Between the lines: the Confucian way
Happy birthday, Siddhartha Gautama. In Hong Kong, Buddha's birthday has been a public holiday since the 1997 handover. I suspect that it was accorded such status to allow workers an extra day of rest rather than for religious observation, because a number of Hong Kong Buddhists adopt Buddhism as a cultural philosophy without strictly adhering to its religious framework. In fact, there is often no clear boundary between Buddhism, Taoism and Confucianism.
The Cheung Chau Bun Festival is a Taoist sacrificial ceremony that is celebrated on the same day as Buddha's birthday. And Hong Kong people don't mind practising or believing in several religions at the same time. They will practice and promote any religious or cultural tradition that is family-oriented. Veneration of ancestors is so valued in Hong Kong that there are two public holidays - Ching Ming and Chung Yeung - to give families time to pay respects at ancestral graves.
Confucianism developed from the teachings of Chinese philosopher Confucius, and it is considered more of an ethical system than a religion. With an emphasis on the importance of the family, Confucian thought focuses on the cultivation of virtue and moral righteousness.
Spencer Johnson, best known for penning Who Moved My Cheese?, wrote a series titled "Value Tales Treasury: Stories for Growing Good People". Each instalment in the series uses a historical figure to personify a valuable character trait. In The Value of Honesty: The Story of Confucius, Johnson examines the life of Confucius who learned about honesty and integrity through his father.
For pre-teens and teenagers who are prepared for a hands-on experience in Confucian values, Tian Zhen Garden offers an unforgettable summer camp in addition to its year-long programme. The campus covers 5,000 hectares in Tianjin. The founders, believing that good habits are the foundation of contentment, created a unique curriculum to educate students. A typical day at Tian Zhen Garden includes tai chi, meditation and farming. The children's meals include organic fruits and vegetables harvested from the farm.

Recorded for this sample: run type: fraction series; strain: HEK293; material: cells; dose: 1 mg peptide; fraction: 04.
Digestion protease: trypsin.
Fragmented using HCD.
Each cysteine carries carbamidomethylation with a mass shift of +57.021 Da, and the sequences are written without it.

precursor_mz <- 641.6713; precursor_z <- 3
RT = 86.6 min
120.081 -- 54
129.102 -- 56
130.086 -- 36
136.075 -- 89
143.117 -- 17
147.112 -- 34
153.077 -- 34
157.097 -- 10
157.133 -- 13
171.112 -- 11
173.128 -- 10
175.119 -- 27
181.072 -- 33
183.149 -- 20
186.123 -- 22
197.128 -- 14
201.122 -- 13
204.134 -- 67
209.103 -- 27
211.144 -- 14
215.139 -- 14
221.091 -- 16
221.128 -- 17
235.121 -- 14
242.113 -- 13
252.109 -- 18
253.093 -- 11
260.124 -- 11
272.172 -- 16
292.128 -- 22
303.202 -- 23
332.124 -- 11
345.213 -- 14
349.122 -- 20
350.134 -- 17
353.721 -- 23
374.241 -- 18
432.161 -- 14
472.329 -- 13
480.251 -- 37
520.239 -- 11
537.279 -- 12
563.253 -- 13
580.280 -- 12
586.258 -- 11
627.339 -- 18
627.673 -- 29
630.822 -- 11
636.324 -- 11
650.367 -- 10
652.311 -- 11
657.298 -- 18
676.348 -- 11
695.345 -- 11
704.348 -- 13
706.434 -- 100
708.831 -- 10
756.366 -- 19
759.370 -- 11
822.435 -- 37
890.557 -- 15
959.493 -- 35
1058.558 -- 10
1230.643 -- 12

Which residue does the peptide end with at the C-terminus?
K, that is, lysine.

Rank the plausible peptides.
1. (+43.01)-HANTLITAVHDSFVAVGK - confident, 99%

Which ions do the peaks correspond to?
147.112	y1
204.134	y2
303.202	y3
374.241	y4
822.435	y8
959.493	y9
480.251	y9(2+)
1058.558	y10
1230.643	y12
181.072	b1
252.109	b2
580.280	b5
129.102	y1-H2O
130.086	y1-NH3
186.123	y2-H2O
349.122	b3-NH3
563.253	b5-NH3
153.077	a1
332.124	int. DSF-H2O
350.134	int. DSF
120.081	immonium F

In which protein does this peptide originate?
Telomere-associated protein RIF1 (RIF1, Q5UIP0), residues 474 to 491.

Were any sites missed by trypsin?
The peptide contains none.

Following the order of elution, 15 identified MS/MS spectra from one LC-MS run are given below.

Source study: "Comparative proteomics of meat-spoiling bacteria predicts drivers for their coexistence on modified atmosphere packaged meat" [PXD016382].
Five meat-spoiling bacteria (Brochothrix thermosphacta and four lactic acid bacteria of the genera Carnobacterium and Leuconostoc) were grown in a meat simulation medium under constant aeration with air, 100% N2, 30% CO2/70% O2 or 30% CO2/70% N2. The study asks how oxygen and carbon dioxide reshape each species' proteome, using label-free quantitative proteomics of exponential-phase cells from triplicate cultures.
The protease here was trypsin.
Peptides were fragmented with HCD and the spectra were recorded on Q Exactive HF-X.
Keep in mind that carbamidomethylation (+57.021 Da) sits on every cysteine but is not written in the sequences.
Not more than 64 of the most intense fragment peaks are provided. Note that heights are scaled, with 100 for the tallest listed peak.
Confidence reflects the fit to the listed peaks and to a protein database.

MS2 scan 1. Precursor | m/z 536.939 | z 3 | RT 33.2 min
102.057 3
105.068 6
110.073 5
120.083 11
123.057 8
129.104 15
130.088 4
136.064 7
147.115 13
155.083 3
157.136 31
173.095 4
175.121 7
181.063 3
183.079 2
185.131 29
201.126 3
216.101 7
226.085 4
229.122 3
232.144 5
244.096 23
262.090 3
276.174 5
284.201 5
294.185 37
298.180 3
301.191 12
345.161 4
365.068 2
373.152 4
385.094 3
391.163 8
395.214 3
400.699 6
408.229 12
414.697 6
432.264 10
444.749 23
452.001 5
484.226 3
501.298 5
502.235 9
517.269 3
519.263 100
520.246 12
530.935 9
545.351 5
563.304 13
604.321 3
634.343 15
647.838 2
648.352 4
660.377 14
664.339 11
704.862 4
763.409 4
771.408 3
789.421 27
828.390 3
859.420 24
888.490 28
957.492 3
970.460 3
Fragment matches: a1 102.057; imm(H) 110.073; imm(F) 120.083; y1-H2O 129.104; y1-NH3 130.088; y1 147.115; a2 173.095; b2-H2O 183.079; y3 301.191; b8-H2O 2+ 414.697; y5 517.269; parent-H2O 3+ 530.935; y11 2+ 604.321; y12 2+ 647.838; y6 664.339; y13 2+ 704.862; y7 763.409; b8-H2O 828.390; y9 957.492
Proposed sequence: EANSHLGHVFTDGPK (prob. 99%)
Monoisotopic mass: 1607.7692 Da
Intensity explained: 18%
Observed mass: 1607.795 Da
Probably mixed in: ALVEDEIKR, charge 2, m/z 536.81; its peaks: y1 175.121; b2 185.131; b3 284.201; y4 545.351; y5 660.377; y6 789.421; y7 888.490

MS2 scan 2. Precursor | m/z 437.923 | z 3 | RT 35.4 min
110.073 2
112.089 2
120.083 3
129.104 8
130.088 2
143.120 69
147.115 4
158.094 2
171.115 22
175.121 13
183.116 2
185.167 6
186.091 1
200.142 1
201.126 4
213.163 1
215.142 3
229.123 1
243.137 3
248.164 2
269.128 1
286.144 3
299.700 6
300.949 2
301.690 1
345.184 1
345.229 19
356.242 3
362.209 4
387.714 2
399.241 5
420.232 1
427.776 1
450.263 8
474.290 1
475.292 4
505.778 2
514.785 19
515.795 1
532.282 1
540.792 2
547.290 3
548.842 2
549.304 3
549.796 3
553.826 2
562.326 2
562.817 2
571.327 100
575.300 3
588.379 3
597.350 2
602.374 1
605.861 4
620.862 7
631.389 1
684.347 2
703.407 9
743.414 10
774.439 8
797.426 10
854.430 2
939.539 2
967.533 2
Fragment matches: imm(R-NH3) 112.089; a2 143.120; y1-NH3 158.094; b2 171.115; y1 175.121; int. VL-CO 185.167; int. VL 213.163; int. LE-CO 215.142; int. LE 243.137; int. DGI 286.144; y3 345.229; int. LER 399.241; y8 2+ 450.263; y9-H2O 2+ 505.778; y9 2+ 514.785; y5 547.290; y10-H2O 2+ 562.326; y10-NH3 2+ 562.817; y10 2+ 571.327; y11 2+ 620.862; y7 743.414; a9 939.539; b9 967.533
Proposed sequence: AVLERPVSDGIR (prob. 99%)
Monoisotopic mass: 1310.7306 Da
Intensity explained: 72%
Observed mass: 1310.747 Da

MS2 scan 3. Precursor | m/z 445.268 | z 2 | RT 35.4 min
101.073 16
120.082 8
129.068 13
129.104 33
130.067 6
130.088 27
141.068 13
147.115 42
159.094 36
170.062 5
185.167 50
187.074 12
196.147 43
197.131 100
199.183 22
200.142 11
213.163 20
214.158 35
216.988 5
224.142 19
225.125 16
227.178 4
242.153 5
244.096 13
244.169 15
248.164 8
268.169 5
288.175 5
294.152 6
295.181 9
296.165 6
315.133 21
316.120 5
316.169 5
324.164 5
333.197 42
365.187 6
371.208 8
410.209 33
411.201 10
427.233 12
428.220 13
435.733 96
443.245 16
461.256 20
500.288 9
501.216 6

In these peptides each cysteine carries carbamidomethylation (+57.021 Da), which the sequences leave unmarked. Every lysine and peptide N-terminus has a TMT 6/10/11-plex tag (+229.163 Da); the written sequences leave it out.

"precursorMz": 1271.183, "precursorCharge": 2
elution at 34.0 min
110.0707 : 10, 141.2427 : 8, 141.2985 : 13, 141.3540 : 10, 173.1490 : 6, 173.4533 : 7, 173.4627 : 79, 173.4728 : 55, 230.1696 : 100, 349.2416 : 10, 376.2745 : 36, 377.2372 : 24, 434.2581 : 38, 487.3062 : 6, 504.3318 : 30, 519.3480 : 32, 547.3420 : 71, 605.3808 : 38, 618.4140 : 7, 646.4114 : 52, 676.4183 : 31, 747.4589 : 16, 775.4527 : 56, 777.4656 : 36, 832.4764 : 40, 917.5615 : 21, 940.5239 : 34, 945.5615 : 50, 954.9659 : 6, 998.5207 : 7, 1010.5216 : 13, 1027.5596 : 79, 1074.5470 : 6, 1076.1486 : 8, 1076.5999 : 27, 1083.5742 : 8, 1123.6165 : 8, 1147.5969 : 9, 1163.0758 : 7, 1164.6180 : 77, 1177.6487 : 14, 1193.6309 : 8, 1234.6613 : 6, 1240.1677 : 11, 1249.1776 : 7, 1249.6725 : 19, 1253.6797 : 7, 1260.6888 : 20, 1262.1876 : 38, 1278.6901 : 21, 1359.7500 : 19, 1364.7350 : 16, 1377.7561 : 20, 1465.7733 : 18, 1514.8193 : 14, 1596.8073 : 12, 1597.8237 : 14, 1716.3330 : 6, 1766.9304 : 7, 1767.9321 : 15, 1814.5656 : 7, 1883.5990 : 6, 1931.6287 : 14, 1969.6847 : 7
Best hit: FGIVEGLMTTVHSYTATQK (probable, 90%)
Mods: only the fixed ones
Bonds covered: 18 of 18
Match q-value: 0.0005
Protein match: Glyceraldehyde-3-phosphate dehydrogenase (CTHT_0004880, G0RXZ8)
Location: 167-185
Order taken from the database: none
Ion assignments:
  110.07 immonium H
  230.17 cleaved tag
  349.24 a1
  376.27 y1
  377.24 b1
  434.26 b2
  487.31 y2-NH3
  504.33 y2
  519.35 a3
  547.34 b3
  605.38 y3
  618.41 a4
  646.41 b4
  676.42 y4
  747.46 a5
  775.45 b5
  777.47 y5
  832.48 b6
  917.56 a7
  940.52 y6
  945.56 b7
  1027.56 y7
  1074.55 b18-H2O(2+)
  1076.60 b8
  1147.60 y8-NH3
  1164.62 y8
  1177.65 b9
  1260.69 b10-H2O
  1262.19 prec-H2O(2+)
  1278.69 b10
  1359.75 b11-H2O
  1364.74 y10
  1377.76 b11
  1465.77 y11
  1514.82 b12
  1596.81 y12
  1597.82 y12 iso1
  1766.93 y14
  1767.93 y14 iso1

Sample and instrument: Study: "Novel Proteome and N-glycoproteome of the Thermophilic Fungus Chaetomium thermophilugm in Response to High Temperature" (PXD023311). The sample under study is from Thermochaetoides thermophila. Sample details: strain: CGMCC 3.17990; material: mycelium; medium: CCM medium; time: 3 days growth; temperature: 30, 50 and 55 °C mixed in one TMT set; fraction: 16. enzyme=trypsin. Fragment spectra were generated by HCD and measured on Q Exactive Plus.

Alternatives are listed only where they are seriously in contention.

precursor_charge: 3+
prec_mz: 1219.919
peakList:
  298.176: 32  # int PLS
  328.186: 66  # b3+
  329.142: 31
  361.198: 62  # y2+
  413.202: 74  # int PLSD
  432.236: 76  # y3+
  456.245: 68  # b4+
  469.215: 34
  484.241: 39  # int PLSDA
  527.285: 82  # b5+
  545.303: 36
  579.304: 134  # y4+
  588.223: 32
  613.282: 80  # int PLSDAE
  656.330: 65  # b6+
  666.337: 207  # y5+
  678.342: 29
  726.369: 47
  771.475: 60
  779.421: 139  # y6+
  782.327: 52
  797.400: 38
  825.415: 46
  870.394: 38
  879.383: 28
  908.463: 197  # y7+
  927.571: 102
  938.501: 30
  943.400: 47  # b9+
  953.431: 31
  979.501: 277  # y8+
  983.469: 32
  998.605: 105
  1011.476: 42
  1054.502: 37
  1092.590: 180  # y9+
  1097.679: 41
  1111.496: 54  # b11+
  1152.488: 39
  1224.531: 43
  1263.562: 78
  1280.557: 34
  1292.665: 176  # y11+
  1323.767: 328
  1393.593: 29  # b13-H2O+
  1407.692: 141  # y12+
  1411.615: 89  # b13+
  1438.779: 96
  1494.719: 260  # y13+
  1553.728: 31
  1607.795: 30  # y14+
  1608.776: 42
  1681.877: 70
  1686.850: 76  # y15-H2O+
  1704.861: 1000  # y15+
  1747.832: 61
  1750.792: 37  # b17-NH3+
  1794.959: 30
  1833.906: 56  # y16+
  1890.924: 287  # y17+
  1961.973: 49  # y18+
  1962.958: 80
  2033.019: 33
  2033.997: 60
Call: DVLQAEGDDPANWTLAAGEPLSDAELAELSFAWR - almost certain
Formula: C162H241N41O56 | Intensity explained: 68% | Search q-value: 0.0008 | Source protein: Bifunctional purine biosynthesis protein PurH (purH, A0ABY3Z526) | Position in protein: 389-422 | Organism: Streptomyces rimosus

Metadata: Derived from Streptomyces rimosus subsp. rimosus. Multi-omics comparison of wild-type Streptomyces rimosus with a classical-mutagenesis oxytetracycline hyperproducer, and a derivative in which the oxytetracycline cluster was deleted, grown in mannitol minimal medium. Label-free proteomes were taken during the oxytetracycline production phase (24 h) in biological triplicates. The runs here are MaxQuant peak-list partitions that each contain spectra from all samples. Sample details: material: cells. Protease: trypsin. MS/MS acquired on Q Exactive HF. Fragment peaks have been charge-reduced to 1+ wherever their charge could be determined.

The founders were in Hong Kong recently to talk about their school. I appreciated the fact that they focused on the parent as much as the child. They reminded parents not to look down on a child; instead, parents must get under their children and lift them up. When it comes to children behaving badly, many parents tend to react equally badly. Rather than reacting to the child's behaviour, Tian Zhen Garden's philosophy is for parents to look inwards at themselves and consider the question: What have I done as a parent to raise a child who acts like this? The goal is to create good habits from an early age to get to the root of the problem and not to simply rely on quick fixes.
I like this idea of cultivating the body and mind so that children can spend the summer developing spiritual awareness. What an interesting alternative to the usual panoply of summer camps that help children gain a competitive advantage in athletic skills or academic knowledge.
I cannot help but fantasise about the possibility of sending my children to Tian Zhen Garden, having them immersed in filial piety and respect for propriety, and being greeted at the end of summer by well-mannered children who do not talk back.
Annie Ho is board chairwoman of Bring Me a Book Hong Kong, a nonprofit organisation dedicated to improving children's literacy by reading aloud to them. Visit bringmeabook.org.hk